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These Women Made Lego Friends Videos So We Didn’t Have To

i'll just leave this here

We had strong opinions about the Lego Friends line of toys targeted to girls, and we weren’t the only ones. The folks over at Feminist Frequency created a two-part series explaining the history of the Lego brand, their marketing strategies, and the implications and complications that come along with Lego Friends. It’s totally something we would have made if we made that sort of thing. Lucky for us, that’s what Feminist Frequency is all about. Watch Part 1 and hit the jump for the second half! 

From the YouTube description from Anita Sarkeesian:

In part 1 of my two part LEGO and Gender series, I’ll explore how LEGO went terribly wrong with LEGO Friends and provide a brief history of LEGO’s ridiculous and slightly hilarious attempts to market to girls since the late 70’s. In part 2 I’ll delve into LEGO’s intentional strategy to market almost exclusively to boys since the mid 80’s by developing and marketing sets that are male identified and male centered. In conclusion, I’ll offer LEGO a couple of suggestions that they can consider when creating and marketing new products.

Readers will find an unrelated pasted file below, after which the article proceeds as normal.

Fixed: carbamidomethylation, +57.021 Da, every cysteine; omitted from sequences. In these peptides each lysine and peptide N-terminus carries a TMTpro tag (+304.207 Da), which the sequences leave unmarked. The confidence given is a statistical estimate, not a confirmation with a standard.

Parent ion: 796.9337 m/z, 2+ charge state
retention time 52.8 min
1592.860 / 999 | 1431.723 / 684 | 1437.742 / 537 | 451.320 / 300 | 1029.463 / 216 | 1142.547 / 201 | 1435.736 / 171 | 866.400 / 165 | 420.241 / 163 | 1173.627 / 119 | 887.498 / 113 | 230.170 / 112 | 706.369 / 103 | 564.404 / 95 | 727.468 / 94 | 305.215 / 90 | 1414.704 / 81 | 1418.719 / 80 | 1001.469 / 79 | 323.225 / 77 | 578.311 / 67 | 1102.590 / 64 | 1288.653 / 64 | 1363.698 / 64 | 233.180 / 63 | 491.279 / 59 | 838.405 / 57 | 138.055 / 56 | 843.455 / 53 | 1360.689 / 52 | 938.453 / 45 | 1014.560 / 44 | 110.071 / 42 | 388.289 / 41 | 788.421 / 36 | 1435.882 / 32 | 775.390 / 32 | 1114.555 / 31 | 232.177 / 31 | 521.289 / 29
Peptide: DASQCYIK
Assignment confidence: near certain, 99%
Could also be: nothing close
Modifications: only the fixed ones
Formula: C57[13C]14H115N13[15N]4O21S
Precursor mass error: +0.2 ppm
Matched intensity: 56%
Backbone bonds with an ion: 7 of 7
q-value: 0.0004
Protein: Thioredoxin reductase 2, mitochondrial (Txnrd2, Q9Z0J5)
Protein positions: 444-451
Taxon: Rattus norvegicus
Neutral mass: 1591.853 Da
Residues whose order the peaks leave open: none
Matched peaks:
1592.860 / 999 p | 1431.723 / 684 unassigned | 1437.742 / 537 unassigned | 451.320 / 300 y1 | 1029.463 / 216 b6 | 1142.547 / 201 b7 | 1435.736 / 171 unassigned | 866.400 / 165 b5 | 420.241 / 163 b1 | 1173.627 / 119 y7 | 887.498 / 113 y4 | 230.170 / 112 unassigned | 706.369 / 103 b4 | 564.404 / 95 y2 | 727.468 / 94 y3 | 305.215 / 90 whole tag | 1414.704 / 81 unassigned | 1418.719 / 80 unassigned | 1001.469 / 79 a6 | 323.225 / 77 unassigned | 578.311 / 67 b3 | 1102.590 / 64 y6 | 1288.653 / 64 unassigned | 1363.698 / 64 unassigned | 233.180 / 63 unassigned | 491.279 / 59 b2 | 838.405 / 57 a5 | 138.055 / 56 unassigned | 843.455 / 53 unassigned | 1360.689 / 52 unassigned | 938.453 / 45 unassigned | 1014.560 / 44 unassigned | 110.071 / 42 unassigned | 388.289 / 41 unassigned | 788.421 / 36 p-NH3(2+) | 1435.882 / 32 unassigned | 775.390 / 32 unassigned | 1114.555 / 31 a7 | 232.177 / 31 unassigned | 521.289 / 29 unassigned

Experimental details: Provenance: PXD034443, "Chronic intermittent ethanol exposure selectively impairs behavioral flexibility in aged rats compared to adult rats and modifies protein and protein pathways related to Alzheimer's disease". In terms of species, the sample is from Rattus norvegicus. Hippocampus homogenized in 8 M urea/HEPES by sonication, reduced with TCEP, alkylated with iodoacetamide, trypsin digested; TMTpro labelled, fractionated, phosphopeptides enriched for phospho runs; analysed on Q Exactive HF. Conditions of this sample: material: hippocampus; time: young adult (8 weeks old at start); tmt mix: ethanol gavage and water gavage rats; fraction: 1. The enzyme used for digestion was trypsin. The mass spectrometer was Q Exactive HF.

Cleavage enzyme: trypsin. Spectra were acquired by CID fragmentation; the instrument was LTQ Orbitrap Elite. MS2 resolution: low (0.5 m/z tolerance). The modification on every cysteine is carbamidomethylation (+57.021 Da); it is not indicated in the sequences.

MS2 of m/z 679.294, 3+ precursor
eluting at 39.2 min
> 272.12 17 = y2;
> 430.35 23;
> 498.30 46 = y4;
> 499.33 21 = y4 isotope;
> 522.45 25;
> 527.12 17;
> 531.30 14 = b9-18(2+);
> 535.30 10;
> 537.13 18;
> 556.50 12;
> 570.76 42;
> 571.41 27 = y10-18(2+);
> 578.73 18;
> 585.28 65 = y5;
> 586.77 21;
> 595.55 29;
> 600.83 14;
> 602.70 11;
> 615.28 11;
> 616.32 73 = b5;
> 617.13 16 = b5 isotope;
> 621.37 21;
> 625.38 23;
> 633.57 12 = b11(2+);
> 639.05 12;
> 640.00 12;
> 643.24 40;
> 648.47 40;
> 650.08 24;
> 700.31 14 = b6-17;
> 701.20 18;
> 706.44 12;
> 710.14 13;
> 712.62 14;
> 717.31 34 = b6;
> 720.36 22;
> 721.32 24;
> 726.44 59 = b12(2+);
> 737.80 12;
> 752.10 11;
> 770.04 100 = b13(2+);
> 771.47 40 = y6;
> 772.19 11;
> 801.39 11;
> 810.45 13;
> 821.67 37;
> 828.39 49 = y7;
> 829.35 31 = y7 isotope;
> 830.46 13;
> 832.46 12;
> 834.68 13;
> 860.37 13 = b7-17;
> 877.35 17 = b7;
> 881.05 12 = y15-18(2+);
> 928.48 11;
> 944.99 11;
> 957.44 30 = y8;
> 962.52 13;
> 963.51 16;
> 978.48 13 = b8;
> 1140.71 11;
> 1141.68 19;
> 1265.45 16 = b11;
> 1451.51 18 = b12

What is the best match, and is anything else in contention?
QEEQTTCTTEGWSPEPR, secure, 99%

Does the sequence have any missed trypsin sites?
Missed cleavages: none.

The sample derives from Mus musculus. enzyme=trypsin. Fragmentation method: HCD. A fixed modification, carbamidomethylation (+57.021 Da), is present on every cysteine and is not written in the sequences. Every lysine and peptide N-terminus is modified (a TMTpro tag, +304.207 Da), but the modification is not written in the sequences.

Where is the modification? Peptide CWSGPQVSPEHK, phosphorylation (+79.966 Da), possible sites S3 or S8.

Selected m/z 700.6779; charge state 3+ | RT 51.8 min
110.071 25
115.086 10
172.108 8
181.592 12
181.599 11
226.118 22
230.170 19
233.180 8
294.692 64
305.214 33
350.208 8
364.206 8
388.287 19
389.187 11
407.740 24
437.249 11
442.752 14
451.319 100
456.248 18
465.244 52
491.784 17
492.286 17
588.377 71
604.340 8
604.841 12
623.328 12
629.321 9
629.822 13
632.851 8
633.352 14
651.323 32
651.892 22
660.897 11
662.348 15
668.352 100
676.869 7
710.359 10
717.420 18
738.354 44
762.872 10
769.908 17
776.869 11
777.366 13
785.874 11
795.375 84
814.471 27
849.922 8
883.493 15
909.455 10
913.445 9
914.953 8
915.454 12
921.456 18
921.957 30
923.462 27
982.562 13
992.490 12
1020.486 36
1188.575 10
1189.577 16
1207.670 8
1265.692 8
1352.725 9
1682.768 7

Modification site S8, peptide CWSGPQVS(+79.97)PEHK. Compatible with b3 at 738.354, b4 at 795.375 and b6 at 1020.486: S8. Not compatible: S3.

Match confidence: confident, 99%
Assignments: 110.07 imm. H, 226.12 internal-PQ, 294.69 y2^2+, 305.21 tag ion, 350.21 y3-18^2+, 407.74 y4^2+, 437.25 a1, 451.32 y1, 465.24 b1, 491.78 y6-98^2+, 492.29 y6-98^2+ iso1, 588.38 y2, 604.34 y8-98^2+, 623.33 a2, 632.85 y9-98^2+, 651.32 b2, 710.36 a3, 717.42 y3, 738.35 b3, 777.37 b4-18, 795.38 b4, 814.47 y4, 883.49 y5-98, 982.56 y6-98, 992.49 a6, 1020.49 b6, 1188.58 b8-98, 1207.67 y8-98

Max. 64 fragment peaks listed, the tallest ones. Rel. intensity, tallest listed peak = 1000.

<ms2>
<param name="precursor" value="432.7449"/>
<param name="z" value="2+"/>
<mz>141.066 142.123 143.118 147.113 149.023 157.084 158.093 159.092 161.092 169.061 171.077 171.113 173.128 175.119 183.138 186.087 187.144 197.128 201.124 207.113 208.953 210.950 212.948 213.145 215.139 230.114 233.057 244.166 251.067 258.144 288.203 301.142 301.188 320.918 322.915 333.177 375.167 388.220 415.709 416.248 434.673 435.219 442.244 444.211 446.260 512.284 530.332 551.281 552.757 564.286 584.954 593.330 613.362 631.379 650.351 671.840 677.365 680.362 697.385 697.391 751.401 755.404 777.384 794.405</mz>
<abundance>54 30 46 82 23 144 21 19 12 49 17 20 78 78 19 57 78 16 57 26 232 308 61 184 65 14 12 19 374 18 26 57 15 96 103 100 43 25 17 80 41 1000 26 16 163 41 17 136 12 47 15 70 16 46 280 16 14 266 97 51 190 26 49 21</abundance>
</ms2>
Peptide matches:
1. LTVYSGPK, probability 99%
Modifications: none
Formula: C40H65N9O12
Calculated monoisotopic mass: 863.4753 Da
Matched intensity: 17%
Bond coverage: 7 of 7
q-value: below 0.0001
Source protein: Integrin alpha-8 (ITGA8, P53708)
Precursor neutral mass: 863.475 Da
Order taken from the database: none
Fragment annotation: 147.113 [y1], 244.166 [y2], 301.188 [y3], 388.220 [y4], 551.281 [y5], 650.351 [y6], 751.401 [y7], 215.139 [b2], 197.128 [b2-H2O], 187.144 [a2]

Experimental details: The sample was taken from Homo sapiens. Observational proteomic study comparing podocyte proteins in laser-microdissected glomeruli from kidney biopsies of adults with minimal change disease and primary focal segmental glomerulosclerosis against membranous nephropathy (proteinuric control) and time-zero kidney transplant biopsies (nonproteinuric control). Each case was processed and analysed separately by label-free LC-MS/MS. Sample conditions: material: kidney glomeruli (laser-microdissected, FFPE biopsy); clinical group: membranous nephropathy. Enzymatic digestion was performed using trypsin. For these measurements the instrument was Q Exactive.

The FF website was giving us some trouble earlier, but now it’s back, so you can check out all their videos!

(via Jezebel)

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Jill Pantozzi is a pop-culture journalist and host who writes about all things nerdy and beyond! She’s Editor in Chief of the geek girl culture site The Mary Sue (Abrams Media Network), and hosts her own blog “Has Boobs, Reads Comics” (TheNerdyBird.com). She co-hosts the Crazy Sexy Geeks podcast along with superhero historian Alan Kistler, contributed to a book of essays titled “Chicks Read Comics,” (Mad Norwegian Press) and had her first comic book story in the IDW anthology, “Womanthology.” In 2012, she was featured on National Geographic’s "Comic Store Heroes," a documentary on the lives of comic book fans and the following year she was one of many Batman fans profiled in the documentary, "Legends of the Knight."